Health systems after COVID-19 – Building resilience through a value-based approach

Health systems after COVID-19 – Building resilience through a value-based approach

18 Aug 2021

A Policy Paper from the European Alliance for Value in Health

Health system resilience has been rising in the political agenda throughout the last decade, becoming a key political priority. Even before COVID-19, the European Commission had defined it as a top policy item in 2014, focusing on factors that can reinforce it. The onset of COVID-19 presents rare momentum to realize ambitious reforms and establish a new paradigm for defining and building health system resilience, that will also answer the long-term health challenges Europe faces. The pandemic highlighted certain elements and dimensions of resilience, prompting the creation of scorecards and dashboards to navigate its multiple aspects, including contributions from the European Commission 2020 Strategic Foresight Report and the EU expert group on Health Systems Performance Assessment.

The European Alliance for Value in Health advocates for an even broader assessment of health system resilience, that is value-driven and people-centred, as this will strengthen health system resilience in emergencies and times of normalcy. The health systems of the future need to adopt an outcomes-focused and holistic approach, in order to reorganize the allocation of resources towards high-value care and prevention. This process builds off continuous learning processes, utilizing high quality, comparable data and insights. Special emphasis is placed on reaching high levels of health literacy and increasing the use of patient- reported outcome measures and experience measures (PROMs and PREMs).  Innovations in care delivery and integrated health and social care networks can be enabled by financing models and payments that reward value and outcomes. Importantly, investment in healthcare is recognized as an investment in societal well-being.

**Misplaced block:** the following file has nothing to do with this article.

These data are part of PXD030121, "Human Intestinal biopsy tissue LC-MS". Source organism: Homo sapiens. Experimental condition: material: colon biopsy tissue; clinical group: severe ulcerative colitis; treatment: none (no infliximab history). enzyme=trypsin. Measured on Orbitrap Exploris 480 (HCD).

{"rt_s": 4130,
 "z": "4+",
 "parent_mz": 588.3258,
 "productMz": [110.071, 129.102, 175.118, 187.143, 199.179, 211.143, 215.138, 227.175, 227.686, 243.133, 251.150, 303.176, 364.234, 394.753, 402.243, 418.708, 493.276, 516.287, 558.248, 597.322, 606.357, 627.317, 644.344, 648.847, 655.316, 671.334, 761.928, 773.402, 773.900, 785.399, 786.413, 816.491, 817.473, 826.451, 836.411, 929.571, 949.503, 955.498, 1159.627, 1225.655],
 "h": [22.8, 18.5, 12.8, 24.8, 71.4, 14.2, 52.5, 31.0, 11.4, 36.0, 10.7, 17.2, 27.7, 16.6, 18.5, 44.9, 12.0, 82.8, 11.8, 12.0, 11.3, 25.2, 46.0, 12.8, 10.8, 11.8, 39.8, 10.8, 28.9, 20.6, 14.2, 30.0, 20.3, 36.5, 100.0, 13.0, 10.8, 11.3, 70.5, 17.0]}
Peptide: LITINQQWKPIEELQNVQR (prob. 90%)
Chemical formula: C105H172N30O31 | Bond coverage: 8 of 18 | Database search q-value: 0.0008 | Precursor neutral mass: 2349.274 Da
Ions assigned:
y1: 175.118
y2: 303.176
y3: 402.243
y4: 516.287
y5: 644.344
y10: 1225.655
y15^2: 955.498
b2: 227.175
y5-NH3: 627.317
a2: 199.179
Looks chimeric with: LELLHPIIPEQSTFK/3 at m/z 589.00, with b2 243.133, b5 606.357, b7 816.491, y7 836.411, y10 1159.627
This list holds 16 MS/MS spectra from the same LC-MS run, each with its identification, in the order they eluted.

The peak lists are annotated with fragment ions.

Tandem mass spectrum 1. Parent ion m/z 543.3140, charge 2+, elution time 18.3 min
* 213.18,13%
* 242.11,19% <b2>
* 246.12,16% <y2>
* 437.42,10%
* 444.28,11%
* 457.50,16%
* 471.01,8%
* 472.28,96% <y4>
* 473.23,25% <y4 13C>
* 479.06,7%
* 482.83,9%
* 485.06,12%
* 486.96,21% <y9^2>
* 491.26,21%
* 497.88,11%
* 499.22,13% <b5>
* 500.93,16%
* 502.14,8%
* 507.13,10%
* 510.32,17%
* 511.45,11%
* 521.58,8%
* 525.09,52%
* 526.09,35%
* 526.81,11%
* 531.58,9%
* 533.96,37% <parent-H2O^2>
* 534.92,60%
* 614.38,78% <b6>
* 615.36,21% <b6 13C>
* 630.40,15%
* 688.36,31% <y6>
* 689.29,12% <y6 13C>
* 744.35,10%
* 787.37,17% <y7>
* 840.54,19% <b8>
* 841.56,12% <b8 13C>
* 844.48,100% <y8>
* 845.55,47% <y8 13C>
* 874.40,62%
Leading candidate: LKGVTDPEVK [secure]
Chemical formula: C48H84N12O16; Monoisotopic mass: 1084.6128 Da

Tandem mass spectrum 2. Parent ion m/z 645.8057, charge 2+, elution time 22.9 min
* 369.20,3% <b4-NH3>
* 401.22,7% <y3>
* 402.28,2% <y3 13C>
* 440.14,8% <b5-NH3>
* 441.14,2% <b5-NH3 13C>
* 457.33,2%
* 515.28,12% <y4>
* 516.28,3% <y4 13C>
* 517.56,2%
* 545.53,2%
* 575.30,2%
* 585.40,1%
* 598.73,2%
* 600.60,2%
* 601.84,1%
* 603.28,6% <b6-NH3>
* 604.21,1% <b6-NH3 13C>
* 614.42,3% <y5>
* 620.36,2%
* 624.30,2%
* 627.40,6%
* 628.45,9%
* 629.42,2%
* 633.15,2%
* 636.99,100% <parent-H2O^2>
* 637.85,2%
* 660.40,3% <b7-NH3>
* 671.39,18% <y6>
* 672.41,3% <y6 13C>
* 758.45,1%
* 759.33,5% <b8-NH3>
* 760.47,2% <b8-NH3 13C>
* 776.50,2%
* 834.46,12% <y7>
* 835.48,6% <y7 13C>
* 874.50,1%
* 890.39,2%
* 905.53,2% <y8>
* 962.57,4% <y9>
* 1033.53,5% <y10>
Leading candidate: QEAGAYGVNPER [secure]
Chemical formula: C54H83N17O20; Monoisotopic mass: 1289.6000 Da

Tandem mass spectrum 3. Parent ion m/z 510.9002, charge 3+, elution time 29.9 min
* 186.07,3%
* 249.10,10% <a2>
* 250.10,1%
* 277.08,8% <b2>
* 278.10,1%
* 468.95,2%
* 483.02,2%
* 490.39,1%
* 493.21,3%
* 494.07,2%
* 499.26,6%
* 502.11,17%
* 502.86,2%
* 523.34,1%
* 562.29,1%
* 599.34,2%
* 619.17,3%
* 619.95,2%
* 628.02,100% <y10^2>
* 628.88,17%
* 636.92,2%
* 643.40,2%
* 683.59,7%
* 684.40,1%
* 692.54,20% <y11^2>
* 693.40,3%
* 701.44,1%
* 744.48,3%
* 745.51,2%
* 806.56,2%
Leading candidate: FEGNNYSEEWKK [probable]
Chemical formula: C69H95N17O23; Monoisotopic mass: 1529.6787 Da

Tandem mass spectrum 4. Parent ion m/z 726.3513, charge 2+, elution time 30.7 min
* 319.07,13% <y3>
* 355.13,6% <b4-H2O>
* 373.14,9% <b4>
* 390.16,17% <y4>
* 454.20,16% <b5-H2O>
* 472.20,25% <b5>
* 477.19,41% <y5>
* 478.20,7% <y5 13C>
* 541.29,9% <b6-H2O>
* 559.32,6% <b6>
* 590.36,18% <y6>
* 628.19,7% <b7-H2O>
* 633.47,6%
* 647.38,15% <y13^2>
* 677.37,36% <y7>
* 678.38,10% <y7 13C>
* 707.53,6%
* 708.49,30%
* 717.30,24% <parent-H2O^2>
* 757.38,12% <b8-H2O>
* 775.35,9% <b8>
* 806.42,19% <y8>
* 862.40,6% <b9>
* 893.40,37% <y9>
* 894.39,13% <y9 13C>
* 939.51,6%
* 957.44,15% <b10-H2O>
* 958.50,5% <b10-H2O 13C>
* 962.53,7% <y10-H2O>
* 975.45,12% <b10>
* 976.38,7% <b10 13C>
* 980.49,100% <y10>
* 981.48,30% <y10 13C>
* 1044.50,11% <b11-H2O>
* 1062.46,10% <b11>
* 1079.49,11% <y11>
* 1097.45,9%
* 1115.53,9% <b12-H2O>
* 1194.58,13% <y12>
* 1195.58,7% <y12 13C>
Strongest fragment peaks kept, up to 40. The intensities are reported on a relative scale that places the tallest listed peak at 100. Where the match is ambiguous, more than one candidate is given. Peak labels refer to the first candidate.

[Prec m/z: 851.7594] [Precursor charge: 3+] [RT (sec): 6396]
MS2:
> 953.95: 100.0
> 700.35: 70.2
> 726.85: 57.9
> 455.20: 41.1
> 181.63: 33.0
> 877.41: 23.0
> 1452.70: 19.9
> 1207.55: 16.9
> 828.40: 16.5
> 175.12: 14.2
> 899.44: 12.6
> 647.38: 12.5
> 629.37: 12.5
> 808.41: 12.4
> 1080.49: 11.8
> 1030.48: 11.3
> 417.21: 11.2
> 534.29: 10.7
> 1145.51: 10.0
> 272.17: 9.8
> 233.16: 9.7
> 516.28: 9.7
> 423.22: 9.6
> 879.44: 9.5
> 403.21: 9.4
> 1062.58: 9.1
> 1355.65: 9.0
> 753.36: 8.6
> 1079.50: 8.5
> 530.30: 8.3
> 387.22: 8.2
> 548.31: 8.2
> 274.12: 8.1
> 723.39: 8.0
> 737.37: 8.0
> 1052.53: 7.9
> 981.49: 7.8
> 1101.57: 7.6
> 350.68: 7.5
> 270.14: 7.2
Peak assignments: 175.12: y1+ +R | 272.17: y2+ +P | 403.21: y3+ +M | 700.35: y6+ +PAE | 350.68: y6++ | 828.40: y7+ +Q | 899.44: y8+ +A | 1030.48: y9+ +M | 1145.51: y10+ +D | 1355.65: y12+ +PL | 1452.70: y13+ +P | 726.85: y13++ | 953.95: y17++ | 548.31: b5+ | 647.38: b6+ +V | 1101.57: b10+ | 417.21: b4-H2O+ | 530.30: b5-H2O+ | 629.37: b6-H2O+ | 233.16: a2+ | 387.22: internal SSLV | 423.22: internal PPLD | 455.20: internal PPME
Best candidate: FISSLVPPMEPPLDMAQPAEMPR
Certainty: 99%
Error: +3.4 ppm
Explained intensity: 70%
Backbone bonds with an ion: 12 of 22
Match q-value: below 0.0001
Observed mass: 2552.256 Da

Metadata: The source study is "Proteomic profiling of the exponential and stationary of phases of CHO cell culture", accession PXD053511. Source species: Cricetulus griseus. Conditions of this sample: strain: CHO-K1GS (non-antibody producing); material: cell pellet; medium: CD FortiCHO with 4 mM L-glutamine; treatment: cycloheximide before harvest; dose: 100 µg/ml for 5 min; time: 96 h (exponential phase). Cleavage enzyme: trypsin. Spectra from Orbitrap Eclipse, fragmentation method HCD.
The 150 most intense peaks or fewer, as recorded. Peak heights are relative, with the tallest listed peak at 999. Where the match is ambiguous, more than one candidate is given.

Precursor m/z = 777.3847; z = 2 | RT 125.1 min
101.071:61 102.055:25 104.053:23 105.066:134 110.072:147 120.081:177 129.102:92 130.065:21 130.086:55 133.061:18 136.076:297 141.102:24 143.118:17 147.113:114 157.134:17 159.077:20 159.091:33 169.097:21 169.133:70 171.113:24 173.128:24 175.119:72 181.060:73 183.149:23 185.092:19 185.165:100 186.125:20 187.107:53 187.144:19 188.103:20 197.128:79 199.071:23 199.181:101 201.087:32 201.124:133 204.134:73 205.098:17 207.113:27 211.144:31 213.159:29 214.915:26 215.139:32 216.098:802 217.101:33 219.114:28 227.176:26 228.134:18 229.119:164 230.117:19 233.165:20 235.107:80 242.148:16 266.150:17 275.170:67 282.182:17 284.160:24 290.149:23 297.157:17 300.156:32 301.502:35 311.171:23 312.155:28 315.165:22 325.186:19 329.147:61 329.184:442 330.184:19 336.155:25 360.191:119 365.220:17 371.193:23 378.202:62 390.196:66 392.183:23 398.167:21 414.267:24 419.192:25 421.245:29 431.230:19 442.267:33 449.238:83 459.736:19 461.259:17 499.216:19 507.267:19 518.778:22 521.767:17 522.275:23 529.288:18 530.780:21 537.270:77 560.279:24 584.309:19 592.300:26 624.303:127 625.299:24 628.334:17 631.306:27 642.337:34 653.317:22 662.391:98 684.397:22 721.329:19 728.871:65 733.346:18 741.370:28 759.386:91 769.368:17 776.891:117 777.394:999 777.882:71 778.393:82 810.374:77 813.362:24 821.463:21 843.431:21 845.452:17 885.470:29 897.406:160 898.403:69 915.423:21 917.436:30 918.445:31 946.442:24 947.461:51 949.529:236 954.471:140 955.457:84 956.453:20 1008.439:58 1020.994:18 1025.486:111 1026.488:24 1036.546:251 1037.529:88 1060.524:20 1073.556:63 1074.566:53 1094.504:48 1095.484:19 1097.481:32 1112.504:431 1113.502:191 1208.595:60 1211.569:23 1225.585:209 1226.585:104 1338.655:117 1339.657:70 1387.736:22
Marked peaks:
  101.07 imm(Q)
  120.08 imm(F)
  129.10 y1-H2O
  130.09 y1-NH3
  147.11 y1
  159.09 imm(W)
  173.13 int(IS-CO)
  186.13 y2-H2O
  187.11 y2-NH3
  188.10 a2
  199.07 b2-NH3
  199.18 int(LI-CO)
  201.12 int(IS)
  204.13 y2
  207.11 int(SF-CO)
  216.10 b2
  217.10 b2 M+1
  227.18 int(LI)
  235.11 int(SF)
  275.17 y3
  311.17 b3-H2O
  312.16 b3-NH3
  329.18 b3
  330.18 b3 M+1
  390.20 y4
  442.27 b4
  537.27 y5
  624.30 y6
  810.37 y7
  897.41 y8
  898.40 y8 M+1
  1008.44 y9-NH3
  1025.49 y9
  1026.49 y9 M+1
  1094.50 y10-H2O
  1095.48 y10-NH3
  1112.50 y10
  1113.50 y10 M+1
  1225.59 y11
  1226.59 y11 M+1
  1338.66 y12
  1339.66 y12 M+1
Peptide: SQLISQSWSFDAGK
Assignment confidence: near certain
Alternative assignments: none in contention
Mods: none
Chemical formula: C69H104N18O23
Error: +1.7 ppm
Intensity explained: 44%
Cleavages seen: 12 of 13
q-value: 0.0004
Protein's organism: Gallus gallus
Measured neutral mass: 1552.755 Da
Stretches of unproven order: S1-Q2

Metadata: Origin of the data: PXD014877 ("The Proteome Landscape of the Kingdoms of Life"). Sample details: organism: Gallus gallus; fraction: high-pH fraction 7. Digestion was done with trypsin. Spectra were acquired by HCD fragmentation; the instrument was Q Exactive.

The Policy Paper connects the proposed value-based approach with health system resilience, demonstrating the synergy through a series of case studies. A set of specific recommendations is proposed, in order to draw a roadmap of actions, to be adopted by policy makers and stakeholders on a national, regional and EU level, including:

  • Incentivise health promotion and prevention;
  • Reform the framework for health funding both at the macro and meso level to facilitate a more holistic approach to health expenditure and financing;
  • Develop reimbursement systems, including value-based contract and risk-sharing models, that reward and support the adoption of high value innovation that satisfies unmet health needs;
  • Adopt national strategies for the collection and use of patient-reported outcome measures and experience measures (PROMs and PREMs);
  • Address legislative, organisational, knowledge and financial barriers to implementing digital health, telemedicine and homecare at full scale;
  • Empower and resource patient organisations to guide transformation to patient-centred care and support patients during times of crisis.

Critically, stakeholders should build coalitions at national and/or regional level to support the transformation to value-based and person-centred healthcare. These new partnerships will also strengthen the resilience of health systems during a crisis.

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